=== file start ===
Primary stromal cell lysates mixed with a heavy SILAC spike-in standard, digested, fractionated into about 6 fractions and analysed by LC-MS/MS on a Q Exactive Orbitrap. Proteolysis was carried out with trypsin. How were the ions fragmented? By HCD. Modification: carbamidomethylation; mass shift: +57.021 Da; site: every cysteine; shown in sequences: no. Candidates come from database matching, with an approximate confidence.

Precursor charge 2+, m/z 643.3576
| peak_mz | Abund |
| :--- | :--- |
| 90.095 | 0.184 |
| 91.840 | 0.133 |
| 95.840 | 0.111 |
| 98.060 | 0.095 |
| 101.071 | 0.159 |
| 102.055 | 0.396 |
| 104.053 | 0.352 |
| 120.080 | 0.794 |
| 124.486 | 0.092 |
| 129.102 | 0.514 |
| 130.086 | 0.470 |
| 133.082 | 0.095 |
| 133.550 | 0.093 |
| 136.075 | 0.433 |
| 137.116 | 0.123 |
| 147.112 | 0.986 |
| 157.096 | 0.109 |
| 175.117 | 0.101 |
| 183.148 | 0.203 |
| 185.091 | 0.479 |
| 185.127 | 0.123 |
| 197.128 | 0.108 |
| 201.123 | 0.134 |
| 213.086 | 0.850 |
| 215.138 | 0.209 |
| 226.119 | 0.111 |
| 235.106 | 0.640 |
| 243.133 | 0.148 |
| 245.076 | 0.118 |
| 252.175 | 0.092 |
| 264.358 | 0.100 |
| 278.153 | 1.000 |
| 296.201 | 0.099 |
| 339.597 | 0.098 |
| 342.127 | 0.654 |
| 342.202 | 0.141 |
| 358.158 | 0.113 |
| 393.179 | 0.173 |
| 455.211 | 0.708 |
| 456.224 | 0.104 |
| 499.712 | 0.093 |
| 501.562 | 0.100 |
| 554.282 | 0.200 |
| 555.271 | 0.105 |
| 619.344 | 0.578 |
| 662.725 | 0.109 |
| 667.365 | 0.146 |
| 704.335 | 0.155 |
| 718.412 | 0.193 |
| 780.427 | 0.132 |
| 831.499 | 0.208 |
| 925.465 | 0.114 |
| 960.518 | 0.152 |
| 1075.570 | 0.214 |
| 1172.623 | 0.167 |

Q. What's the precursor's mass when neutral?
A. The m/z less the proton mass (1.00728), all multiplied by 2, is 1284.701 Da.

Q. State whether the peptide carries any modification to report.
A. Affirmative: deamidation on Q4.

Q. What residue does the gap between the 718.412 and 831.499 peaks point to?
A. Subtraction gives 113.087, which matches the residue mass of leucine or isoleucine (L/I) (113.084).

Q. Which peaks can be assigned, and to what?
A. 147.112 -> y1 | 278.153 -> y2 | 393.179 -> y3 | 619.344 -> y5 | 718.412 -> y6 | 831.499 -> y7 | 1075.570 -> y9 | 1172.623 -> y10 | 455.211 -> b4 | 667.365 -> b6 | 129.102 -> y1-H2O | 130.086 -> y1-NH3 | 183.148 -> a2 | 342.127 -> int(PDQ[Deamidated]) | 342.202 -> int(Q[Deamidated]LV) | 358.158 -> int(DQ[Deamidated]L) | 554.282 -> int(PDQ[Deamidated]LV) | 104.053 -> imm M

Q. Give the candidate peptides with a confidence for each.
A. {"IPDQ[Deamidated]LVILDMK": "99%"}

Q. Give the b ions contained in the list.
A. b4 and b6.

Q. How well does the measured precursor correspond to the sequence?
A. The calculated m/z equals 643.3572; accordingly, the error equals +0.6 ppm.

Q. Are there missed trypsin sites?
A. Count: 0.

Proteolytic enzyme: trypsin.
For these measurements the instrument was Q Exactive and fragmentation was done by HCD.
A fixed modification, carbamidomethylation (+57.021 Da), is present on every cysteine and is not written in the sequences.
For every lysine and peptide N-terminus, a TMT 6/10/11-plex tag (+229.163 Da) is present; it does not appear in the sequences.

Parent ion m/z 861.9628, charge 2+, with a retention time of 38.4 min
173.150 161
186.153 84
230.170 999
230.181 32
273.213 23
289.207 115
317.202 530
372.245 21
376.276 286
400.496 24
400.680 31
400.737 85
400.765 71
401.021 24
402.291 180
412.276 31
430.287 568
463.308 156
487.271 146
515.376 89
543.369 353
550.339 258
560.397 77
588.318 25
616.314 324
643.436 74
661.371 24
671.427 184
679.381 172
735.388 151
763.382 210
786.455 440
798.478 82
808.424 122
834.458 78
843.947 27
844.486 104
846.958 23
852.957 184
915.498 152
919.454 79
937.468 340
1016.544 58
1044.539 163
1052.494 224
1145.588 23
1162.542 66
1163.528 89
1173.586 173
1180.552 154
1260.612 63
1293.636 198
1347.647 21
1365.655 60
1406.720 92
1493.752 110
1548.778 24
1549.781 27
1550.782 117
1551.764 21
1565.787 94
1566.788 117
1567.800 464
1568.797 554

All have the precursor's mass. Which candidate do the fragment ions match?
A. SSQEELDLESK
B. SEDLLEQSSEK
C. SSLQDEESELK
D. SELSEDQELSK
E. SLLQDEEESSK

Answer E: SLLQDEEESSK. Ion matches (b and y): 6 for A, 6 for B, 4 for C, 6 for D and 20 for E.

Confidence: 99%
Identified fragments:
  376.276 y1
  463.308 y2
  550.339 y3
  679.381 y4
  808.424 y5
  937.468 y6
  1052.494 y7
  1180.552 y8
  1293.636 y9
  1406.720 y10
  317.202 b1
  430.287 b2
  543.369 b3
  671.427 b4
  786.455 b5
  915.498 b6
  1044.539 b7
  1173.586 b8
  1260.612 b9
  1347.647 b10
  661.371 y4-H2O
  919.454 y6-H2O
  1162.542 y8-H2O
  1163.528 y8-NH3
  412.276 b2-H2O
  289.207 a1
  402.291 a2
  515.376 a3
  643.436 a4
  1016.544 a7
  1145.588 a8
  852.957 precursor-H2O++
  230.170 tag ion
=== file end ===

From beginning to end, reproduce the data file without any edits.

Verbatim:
Primary stromal cell lysates mixed with a heavy SILAC spike-in standard, digested, fractionated into about 6 fractions and analysed by LC-MS/MS on a Q Exactive Orbitrap. Proteolysis was carried out with trypsin. How were the ions fragmented? By HCD. Modification: carbamidomethylation; mass shift: +57.021 Da; site: every cysteine; shown in sequences: no. Candidates come from database matching, with an approximate confidence.

Precursor charge 2+, m/z 643.3576
| peak_mz | Abund |
| :--- | :--- |
| 90.095 | 0.184 |
| 91.840 | 0.133 |
| 95.840 | 0.111 |
| 98.060 | 0.095 |
| 101.071 | 0.159 |
| 102.055 | 0.396 |
| 104.053 | 0.352 |
| 120.080 | 0.794 |
| 124.486 | 0.092 |
| 129.102 | 0.514 |
| 130.086 | 0.470 |
| 133.082 | 0.095 |
| 133.550 | 0.093 |
| 136.075 | 0.433 |
| 137.116 | 0.123 |
| 147.112 | 0.986 |
| 157.096 | 0.109 |
| 175.117 | 0.101 |
| 183.148 | 0.203 |
| 185.091 | 0.479 |
| 185.127 | 0.123 |
| 197.128 | 0.108 |
| 201.123 | 0.134 |
| 213.086 | 0.850 |
| 215.138 | 0.209 |
| 226.119 | 0.111 |
| 235.106 | 0.640 |
| 243.133 | 0.148 |
| 245.076 | 0.118 |
| 252.175 | 0.092 |
| 264.358 | 0.100 |
| 278.153 | 1.000 |
| 296.201 | 0.099 |
| 339.597 | 0.098 |
| 342.127 | 0.654 |
| 342.202 | 0.141 |
| 358.158 | 0.113 |
| 393.179 | 0.173 |
| 455.211 | 0.708 |
| 456.224 | 0.104 |
| 499.712 | 0.093 |
| 501.562 | 0.100 |
| 554.282 | 0.200 |
| 555.271 | 0.105 |
| 619.344 | 0.578 |
| 662.725 | 0.109 |
| 667.365 | 0.146 |
| 704.335 | 0.155 |
| 718.412 | 0.193 |
| 780.427 | 0.132 |
| 831.499 | 0.208 |
| 925.465 | 0.114 |
| 960.518 | 0.152 |
| 1075.570 | 0.214 |
| 1172.623 | 0.167 |

Q. What's the precursor's mass when neutral?
A. The m/z less the proton mass (1.00728), all multiplied by 2, is 1284.701 Da.

Q. State whether the peptide carries any modification to report.
A. Affirmative: deamidation on Q4.

Q. What residue does the gap between the 718.412 and 831.499 peaks point to?
A. Subtraction gives 113.087, which matches the residue mass of leucine or isoleucine (L/I) (113.084).

Q. Which peaks can be assigned, and to what?
A. 147.112 -> y1 | 278.153 -> y2 | 393.179 -> y3 | 619.344 -> y5 | 718.412 -> y6 | 831.499 -> y7 | 1075.570 -> y9 | 1172.623 -> y10 | 455.211 -> b4 | 667.365 -> b6 | 129.102 -> y1-H2O | 130.086 -> y1-NH3 | 183.148 -> a2 | 342.127 -> int(PDQ[Deamidated]) | 342.202 -> int(Q[Deamidated]LV) | 358.158 -> int(DQ[Deamidated]L) | 554.282 -> int(PDQ[Deamidated]LV) | 104.053 -> imm M

Q. Give the candidate peptides with a confidence for each.
A. {"IPDQ[Deamidated]LVILDMK": "99%"}

Q. Give the b ions contained in the list.
A. b4 and b6.

Q. How well does the measured precursor correspond to the sequence?
A. The calculated m/z equals 643.3572; accordingly, the error equals +0.6 ppm.

Q. Are there missed trypsin sites?
A. Count: 0.

Proteolytic enzyme: trypsin.
For these measurements the instrument was Q Exactive and fragmentation was done by HCD.
A fixed modification, carbamidomethylation (+57.021 Da), is present on every cysteine and is not written in the sequences.
For every lysine and peptide N-terminus, a TMT 6/10/11-plex tag (+229.163 Da) is present; it does not appear in the sequences.

Parent ion m/z 861.9628, charge 2+, with a retention time of 38.4 min
173.150 161
186.153 84
230.170 999
230.181 32
273.213 23
289.207 115
317.202 530
372.245 21
376.276 286
400.496 24
400.680 31
400.737 85
400.765 71
401.021 24
402.291 180
412.276 31
430.287 568
463.308 156
487.271 146
515.376 89
543.369 353
550.339 258
560.397 77
588.318 25
616.314 324
643.436 74
661.371 24
671.427 184
679.381 172
735.388 151
763.382 210
786.455 440
798.478 82
808.424 122
834.458 78
843.947 27
844.486 104
846.958 23
852.957 184
915.498 152
919.454 79
937.468 340
1016.544 58
1044.539 163
1052.494 224
1145.588 23
1162.542 66
1163.528 89
1173.586 173
1180.552 154
1260.612 63
1293.636 198
1347.647 21
1365.655 60
1406.720 92
1493.752 110
1548.778 24
1549.781 27
1550.782 117
1551.764 21
1565.787 94
1566.788 117
1567.800 464
1568.797 554

All have the precursor's mass. Which candidate do the fragment ions match?
A. SSQEELDLESK
B. SEDLLEQSSEK
C. SSLQDEESELK
D. SELSEDQELSK
E. SLLQDEEESSK

Answer E: SLLQDEEESSK. Ion matches (b and y): 6 for A, 6 for B, 4 for C, 6 for D and 20 for E.

Confidence: 99%
Identified fragments:
  376.276 y1
  463.308 y2
  550.339 y3
  679.381 y4
  808.424 y5
  937.468 y6
  1052.494 y7
  1180.552 y8
  1293.636 y9
  1406.720 y10
  317.202 b1
  430.287 b2
  543.369 b3
  671.427 b4
  786.455 b5
  915.498 b6
  1044.539 b7
  1173.586 b8
  1260.612 b9
  1347.647 b10
  661.371 y4-H2O
  919.454 y6-H2O
  1162.542 y8-H2O
  1163.528 y8-NH3
  412.276 b2-H2O
  289.207 a1
  402.291 a2
  515.376 a3
  643.436 a4
  1016.544 a7
  1145.588 a8
  852.957 precursor-H2O++
  230.170 tag ion